On January 27, 2011, the CIA killed 2 civilians in Pakistan. There was nothing new in it. The CIA annually kills hundreds of civilian Pakistanis in its uncontrolled drone attacks across Pakistani territory. The new thing was that the killings happened in full daylight in the country’s second largest city of Lahore. 36-year-old CIA agent Raymond Allen Davis believed to be pursued by a couple of youngsters on a motorcycle as he drove through Lahore. He shot and killed one, then drove into the other, who died from his injuries. Then he called after backup from the CIA that sent a car that, on its hazardous drive through Lahore, killed another random passenger.

Despite the gunmen from the CIA, Pakistani police managed to arrest Davis, who was subsequently charged with murder. The United States protested, claiming he was employed at the embassy and therefore had diplomatic immunity. It disputed the Pakistani authorities and demanded him to stand trial. So far it never came. Behind the facade, the United States unfolded extensive diplomatic activity and put enormous pressure on the Pakistani authorities. On March 16, the killer was able to leave the country as a free man after the Pakistani authorities paid $ 2.4 million on behalf of the United States. US $ to the families of the killed. A move that triggered fierce protests in the Pakistani public.

US-Pakistan relations took a turn for the worse on May 2, when North American special forces on a secret mission deep into Pakistan executed Osama bin Laden and subsequently threw him into the Indian Ocean. The United States admitted that the Pakistani authorities had not authorized the operation beforehand, let alone informed beforehand. These types of operations are not allowed under international law, which only allows “hot pursuit” operations a few kilometers into another country’s territory. The military action triggered strong criticism from the Pakistani authorities. The United States, in turn, accused the Pakistani military of having known bin Laden’s whereabouts, but held his hand over him. This does not seem credible as the Taliban subsequently carried out several large-scale revenge actions against the Pakistani military, which it accused of cooperating with the United States on the execution. Relations subsequently deteriorated, and in late May, Pakistani military convoys blocked, to supply supplies to the North American occupying power in Afghanistan through Pakistan. In early July, the US Secretary of State leaked information about several high-ranking Pakistani military peoples’ participation in nuclear technology sales abroad, and subsequently threatened to suspend superpower military assistance to Pakistan. This move led the Pakistani government to threaten to withdraw the country’s ½ million soldiers from the border areas towards Afghanistan, where they were otherwise tasked with impeding the movements and supplies of the Afghan resistance movement. and subsequently threatened to cease military aid to Pakistan. This move led the Pakistani government to threaten to withdraw the country’s ½ million soldiers from the border areas towards Afghanistan, where they were otherwise tasked with making the Afghan resistance movement’s movements and supplies difficult. and subsequently threatened to cease military aid to Pakistan. This move led the Pakistani government to threaten to withdraw the country’s ½ million soldiers from the border areas towards Afghanistan, where they were otherwise tasked with impeding the movements and supplies of the Afghan resistance movement.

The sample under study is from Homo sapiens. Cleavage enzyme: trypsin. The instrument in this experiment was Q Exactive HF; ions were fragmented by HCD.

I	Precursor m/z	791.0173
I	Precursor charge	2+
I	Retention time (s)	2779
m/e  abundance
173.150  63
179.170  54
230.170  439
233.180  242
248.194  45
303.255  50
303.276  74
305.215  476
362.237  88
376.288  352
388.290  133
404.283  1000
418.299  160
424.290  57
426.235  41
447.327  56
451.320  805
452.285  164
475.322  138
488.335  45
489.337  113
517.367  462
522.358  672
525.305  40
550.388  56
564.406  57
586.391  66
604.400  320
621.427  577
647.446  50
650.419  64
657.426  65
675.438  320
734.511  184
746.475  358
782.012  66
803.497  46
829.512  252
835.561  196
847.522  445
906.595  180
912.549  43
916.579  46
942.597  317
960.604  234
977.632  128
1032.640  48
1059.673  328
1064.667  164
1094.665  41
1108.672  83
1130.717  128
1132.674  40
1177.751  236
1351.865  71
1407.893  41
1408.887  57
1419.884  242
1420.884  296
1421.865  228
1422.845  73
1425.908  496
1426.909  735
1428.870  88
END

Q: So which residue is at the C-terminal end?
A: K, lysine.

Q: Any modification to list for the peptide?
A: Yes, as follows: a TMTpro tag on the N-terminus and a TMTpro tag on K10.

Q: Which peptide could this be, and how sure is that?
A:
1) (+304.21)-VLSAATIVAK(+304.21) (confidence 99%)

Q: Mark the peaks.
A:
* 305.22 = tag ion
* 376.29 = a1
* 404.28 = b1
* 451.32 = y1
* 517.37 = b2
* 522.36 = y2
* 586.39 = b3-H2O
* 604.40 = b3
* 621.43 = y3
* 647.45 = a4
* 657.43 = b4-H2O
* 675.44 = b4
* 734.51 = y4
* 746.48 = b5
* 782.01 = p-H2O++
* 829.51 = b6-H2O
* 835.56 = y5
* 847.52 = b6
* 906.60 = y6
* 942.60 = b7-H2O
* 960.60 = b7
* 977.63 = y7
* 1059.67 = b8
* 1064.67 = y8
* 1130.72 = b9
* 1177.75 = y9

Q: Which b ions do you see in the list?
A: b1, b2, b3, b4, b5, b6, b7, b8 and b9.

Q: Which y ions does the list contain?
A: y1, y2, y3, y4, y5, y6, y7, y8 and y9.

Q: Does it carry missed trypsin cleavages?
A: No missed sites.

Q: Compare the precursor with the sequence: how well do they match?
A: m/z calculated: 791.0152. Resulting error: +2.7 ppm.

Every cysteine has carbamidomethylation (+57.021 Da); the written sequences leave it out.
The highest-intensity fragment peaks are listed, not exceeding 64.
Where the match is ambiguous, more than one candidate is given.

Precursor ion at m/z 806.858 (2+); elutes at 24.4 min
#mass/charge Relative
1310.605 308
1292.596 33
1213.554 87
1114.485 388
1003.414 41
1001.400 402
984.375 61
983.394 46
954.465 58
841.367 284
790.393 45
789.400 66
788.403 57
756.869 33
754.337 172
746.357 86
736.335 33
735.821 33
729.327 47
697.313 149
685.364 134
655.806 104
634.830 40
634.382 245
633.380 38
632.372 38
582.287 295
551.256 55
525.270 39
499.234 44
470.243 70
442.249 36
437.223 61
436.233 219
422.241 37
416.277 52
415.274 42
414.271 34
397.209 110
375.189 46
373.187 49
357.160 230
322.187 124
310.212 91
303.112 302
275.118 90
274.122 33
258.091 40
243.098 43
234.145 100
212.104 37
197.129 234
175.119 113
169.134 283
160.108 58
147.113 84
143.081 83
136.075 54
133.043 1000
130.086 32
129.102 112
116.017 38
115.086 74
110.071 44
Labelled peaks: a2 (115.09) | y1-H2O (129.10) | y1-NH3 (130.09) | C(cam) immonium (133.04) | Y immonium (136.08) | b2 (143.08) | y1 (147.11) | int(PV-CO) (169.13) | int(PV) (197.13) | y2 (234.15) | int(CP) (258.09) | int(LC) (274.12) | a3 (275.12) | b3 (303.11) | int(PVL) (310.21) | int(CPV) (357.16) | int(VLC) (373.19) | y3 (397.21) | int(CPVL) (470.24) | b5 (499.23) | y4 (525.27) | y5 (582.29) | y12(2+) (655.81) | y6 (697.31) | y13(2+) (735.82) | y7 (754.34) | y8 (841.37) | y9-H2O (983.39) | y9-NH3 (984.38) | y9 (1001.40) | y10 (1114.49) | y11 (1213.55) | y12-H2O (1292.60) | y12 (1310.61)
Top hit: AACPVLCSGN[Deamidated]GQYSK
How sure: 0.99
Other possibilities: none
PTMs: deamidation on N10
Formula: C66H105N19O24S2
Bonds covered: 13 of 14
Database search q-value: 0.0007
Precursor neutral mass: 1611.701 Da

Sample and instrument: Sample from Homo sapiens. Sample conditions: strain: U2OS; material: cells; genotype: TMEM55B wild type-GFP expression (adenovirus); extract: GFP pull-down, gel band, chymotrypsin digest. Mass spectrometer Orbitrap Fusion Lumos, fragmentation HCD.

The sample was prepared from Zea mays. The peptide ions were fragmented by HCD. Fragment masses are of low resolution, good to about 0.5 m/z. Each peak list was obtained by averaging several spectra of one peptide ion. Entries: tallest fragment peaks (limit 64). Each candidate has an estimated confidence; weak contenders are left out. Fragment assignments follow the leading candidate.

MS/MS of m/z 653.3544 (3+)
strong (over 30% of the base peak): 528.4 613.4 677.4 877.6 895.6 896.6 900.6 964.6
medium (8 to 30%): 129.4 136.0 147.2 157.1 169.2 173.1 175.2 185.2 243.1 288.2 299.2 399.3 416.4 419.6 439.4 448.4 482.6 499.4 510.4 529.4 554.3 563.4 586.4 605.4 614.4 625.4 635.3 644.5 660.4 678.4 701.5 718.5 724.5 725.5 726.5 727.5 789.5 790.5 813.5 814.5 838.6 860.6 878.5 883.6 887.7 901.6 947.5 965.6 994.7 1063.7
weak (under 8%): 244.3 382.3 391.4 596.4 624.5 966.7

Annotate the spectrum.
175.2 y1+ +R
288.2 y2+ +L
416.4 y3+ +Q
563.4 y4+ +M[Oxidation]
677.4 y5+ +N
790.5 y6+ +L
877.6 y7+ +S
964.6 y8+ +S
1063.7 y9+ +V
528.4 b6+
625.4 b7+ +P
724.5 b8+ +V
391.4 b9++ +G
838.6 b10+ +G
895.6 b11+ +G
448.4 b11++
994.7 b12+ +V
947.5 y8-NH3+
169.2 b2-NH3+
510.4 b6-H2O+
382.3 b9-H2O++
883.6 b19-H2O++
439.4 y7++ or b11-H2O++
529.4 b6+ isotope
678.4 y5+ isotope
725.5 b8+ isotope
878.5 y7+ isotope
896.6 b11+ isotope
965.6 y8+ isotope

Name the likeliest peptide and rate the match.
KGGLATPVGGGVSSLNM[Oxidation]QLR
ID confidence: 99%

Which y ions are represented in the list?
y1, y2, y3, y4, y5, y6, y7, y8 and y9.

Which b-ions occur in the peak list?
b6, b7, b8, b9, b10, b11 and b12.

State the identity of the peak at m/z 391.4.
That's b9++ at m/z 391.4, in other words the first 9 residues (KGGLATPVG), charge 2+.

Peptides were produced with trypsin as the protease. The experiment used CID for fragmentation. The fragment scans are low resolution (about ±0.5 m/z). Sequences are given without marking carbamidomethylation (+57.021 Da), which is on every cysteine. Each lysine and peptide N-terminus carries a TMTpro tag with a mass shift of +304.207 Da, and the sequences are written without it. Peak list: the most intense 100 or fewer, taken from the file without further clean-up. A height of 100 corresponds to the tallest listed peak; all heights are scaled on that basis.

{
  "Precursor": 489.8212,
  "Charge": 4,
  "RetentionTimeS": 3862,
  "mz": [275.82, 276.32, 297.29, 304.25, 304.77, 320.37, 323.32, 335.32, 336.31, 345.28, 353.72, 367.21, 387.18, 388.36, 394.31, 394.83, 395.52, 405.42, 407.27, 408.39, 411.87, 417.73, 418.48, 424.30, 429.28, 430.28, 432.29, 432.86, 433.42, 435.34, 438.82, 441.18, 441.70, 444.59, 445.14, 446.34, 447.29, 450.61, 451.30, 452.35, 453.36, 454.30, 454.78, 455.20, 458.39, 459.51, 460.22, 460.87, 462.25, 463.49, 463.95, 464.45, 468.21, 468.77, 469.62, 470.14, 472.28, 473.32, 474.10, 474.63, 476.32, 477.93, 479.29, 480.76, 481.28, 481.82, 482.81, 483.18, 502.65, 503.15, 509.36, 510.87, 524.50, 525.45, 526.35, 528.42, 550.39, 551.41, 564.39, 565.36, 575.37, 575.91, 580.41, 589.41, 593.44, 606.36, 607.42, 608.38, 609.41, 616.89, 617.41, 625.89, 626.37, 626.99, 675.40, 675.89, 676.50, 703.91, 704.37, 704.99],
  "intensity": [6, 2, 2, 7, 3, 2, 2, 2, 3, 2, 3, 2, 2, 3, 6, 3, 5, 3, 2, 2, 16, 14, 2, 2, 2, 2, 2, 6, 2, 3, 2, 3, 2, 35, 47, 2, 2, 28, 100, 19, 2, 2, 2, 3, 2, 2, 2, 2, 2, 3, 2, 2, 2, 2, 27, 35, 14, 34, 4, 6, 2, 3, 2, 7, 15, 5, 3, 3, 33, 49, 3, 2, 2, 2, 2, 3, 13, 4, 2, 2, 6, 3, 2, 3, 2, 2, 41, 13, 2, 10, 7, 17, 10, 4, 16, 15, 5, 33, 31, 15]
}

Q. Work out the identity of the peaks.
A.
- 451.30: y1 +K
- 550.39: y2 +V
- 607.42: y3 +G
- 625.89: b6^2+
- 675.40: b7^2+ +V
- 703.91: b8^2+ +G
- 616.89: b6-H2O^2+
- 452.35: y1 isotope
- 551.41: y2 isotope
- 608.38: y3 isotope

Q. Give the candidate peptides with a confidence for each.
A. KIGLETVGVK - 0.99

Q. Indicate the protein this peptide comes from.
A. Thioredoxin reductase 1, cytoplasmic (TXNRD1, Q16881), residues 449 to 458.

In July, the situation was further aggravated when Pakistani lawyer Mirza Shahzad Akbar demanded the head of the CIA in Pakistan, John Rizzo arrested and brought to justice for the service’s many hundred murders of Pakistani civilians. The indictment prompted the United States to immediately withdraw its CIA chief from the country, and, frothing at rage, accused Pakistan of revealing his identity. The CIA in Pakistan is responsible for the hundreds of drone attacks on civilian Pakistanis. The number of attacks has exploded under President Obama from 4 in 2007, 33 in 2008, 53 in 2009 to 118 in 2010. The United States itself believes that 95% of those killed are militant Pakistanis and Afghans, but this claim is disproved by the extensive reports, documenting the civilian casualties of the drones. For several years, the Pakistani population has resisted s use of Pakistan as a scene of war taken in tandem with the civilian victims, and from July Pakistani lawyers with Akbar opened cases against the CIA. The accused CIA agents were being sought through Interpol.

Pakistan Map with Surrounding Countries